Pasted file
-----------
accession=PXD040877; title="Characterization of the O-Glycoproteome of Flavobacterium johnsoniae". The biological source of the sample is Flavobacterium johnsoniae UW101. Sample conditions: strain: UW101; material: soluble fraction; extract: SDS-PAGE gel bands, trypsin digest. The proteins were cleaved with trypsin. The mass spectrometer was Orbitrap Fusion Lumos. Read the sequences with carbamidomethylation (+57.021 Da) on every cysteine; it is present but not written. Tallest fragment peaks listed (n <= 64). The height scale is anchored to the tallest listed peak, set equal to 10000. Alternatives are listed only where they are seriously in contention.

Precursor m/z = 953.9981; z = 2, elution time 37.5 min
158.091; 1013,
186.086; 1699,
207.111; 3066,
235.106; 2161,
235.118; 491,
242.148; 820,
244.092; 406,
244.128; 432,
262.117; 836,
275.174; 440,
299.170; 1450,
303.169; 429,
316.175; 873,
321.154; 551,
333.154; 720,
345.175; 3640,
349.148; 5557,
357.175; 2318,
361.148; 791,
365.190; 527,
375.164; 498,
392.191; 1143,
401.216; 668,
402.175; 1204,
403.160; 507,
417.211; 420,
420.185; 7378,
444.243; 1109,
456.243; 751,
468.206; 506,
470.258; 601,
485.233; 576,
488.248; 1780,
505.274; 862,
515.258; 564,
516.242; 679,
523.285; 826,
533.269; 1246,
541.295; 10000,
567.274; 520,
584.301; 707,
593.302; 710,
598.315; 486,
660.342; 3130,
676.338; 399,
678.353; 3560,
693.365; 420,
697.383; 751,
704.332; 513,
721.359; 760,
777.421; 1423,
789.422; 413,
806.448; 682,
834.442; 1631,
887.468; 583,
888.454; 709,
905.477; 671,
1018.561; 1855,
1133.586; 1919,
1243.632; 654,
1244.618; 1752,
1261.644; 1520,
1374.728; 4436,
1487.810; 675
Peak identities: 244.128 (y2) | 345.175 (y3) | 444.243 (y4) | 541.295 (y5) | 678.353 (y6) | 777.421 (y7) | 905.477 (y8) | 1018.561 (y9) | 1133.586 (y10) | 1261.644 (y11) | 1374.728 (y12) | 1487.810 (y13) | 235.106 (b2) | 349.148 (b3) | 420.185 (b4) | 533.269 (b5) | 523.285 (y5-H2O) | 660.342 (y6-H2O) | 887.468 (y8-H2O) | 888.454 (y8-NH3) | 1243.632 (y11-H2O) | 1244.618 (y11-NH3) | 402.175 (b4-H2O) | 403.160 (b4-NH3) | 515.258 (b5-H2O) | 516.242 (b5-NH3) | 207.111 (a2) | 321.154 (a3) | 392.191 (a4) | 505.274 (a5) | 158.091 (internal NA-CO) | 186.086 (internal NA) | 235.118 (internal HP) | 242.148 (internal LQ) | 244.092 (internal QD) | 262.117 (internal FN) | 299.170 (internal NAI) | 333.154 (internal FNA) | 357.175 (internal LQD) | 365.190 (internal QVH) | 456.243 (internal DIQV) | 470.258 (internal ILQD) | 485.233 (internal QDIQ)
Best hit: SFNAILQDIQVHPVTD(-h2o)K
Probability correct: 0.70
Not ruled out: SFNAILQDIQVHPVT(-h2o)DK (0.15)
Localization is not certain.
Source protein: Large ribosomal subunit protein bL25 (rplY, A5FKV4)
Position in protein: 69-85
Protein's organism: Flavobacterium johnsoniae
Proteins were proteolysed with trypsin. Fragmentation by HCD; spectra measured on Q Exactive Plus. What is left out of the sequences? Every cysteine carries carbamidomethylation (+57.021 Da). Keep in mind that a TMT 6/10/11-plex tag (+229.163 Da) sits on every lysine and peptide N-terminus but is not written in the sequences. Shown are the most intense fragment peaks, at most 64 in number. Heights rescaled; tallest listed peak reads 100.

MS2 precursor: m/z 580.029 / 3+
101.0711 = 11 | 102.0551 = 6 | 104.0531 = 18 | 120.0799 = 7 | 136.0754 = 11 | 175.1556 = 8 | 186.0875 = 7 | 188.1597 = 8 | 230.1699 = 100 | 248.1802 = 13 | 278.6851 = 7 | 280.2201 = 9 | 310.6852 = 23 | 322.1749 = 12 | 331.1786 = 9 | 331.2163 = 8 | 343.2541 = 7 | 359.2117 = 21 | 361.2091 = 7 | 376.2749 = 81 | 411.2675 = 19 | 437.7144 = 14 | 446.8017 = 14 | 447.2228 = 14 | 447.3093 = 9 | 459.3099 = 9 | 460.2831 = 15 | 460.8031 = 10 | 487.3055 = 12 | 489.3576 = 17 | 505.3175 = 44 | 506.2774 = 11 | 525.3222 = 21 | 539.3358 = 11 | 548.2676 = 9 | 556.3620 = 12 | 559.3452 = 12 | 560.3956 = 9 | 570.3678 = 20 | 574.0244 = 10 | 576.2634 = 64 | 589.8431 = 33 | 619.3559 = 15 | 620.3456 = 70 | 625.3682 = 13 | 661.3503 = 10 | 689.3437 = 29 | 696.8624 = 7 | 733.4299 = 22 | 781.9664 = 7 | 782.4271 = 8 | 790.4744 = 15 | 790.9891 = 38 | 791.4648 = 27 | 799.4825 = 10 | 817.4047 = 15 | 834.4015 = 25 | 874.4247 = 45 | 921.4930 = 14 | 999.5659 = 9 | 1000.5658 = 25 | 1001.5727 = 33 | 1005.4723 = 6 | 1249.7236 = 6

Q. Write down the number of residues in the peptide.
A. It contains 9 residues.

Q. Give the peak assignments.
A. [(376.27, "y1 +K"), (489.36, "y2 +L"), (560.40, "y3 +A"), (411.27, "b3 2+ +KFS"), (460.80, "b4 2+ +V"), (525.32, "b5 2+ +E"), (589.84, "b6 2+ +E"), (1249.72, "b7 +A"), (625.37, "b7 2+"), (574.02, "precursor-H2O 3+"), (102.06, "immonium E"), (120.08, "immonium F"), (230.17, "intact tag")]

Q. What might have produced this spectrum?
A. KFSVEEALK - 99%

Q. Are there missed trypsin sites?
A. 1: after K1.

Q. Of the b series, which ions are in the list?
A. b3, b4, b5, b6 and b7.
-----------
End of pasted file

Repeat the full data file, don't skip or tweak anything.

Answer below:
accession=PXD040877; title="Characterization of the O-Glycoproteome of Flavobacterium johnsoniae". The biological source of the sample is Flavobacterium johnsoniae UW101. Sample conditions: strain: UW101; material: soluble fraction; extract: SDS-PAGE gel bands, trypsin digest. The proteins were cleaved with trypsin. The mass spectrometer was Orbitrap Fusion Lumos. Read the sequences with carbamidomethylation (+57.021 Da) on every cysteine; it is present but not written. Tallest fragment peaks listed (n <= 64). The height scale is anchored to the tallest listed peak, set equal to 10000. Alternatives are listed only where they are seriously in contention.

Precursor m/z = 953.9981; z = 2, elution time 37.5 min
158.091; 1013,
186.086; 1699,
207.111; 3066,
235.106; 2161,
235.118; 491,
242.148; 820,
244.092; 406,
244.128; 432,
262.117; 836,
275.174; 440,
299.170; 1450,
303.169; 429,
316.175; 873,
321.154; 551,
333.154; 720,
345.175; 3640,
349.148; 5557,
357.175; 2318,
361.148; 791,
365.190; 527,
375.164; 498,
392.191; 1143,
401.216; 668,
402.175; 1204,
403.160; 507,
417.211; 420,
420.185; 7378,
444.243; 1109,
456.243; 751,
468.206; 506,
470.258; 601,
485.233; 576,
488.248; 1780,
505.274; 862,
515.258; 564,
516.242; 679,
523.285; 826,
533.269; 1246,
541.295; 10000,
567.274; 520,
584.301; 707,
593.302; 710,
598.315; 486,
660.342; 3130,
676.338; 399,
678.353; 3560,
693.365; 420,
697.383; 751,
704.332; 513,
721.359; 760,
777.421; 1423,
789.422; 413,
806.448; 682,
834.442; 1631,
887.468; 583,
888.454; 709,
905.477; 671,
1018.561; 1855,
1133.586; 1919,
1243.632; 654,
1244.618; 1752,
1261.644; 1520,
1374.728; 4436,
1487.810; 675
Peak identities: 244.128 (y2) | 345.175 (y3) | 444.243 (y4) | 541.295 (y5) | 678.353 (y6) | 777.421 (y7) | 905.477 (y8) | 1018.561 (y9) | 1133.586 (y10) | 1261.644 (y11) | 1374.728 (y12) | 1487.810 (y13) | 235.106 (b2) | 349.148 (b3) | 420.185 (b4) | 533.269 (b5) | 523.285 (y5-H2O) | 660.342 (y6-H2O) | 887.468 (y8-H2O) | 888.454 (y8-NH3) | 1243.632 (y11-H2O) | 1244.618 (y11-NH3) | 402.175 (b4-H2O) | 403.160 (b4-NH3) | 515.258 (b5-H2O) | 516.242 (b5-NH3) | 207.111 (a2) | 321.154 (a3) | 392.191 (a4) | 505.274 (a5) | 158.091 (internal NA-CO) | 186.086 (internal NA) | 235.118 (internal HP) | 242.148 (internal LQ) | 244.092 (internal QD) | 262.117 (internal FN) | 299.170 (internal NAI) | 333.154 (internal FNA) | 357.175 (internal LQD) | 365.190 (internal QVH) | 456.243 (internal DIQV) | 470.258 (internal ILQD) | 485.233 (internal QDIQ)
Best hit: SFNAILQDIQVHPVTD(-h2o)K
Probability correct: 0.70
Not ruled out: SFNAILQDIQVHPVT(-h2o)DK (0.15)
Localization is not certain.
Source protein: Large ribosomal subunit protein bL25 (rplY, A5FKV4)
Position in protein: 69-85
Protein's organism: Flavobacterium johnsoniae
Proteins were proteolysed with trypsin. Fragmentation by HCD; spectra measured on Q Exactive Plus. What is left out of the sequences? Every cysteine carries carbamidomethylation (+57.021 Da). Keep in mind that a TMT 6/10/11-plex tag (+229.163 Da) sits on every lysine and peptide N-terminus but is not written in the sequences. Shown are the most intense fragment peaks, at most 64 in number. Heights rescaled; tallest listed peak reads 100.

MS2 precursor: m/z 580.029 / 3+
101.0711 = 11 | 102.0551 = 6 | 104.0531 = 18 | 120.0799 = 7 | 136.0754 = 11 | 175.1556 = 8 | 186.0875 = 7 | 188.1597 = 8 | 230.1699 = 100 | 248.1802 = 13 | 278.6851 = 7 | 280.2201 = 9 | 310.6852 = 23 | 322.1749 = 12 | 331.1786 = 9 | 331.2163 = 8 | 343.2541 = 7 | 359.2117 = 21 | 361.2091 = 7 | 376.2749 = 81 | 411.2675 = 19 | 437.7144 = 14 | 446.8017 = 14 | 447.2228 = 14 | 447.3093 = 9 | 459.3099 = 9 | 460.2831 = 15 | 460.8031 = 10 | 487.3055 = 12 | 489.3576 = 17 | 505.3175 = 44 | 506.2774 = 11 | 525.3222 = 21 | 539.3358 = 11 | 548.2676 = 9 | 556.3620 = 12 | 559.3452 = 12 | 560.3956 = 9 | 570.3678 = 20 | 574.0244 = 10 | 576.2634 = 64 | 589.8431 = 33 | 619.3559 = 15 | 620.3456 = 70 | 625.3682 = 13 | 661.3503 = 10 | 689.3437 = 29 | 696.8624 = 7 | 733.4299 = 22 | 781.9664 = 7 | 782.4271 = 8 | 790.4744 = 15 | 790.9891 = 38 | 791.4648 = 27 | 799.4825 = 10 | 817.4047 = 15 | 834.4015 = 25 | 874.4247 = 45 | 921.4930 = 14 | 999.5659 = 9 | 1000.5658 = 25 | 1001.5727 = 33 | 1005.4723 = 6 | 1249.7236 = 6

Q. Write down the number of residues in the peptide.
A. It contains 9 residues.

Q. Give the peak assignments.
A. [(376.27, "y1 +K"), (489.36, "y2 +L"), (560.40, "y3 +A"), (411.27, "b3 2+ +KFS"), (460.80, "b4 2+ +V"), (525.32, "b5 2+ +E"), (589.84, "b6 2+ +E"), (1249.72, "b7 +A"), (625.37, "b7 2+"), (574.02, "precursor-H2O 3+"), (102.06, "immonium E"), (120.08, "immonium F"), (230.17, "intact tag")]

Q. What might have produced this spectrum?
A. KFSVEEALK - 99%

Q. Are there missed trypsin sites?
A. 1: after K1.

Q. Of the b series, which ions are in the list?
A. b3, b4, b5, b6 and b7.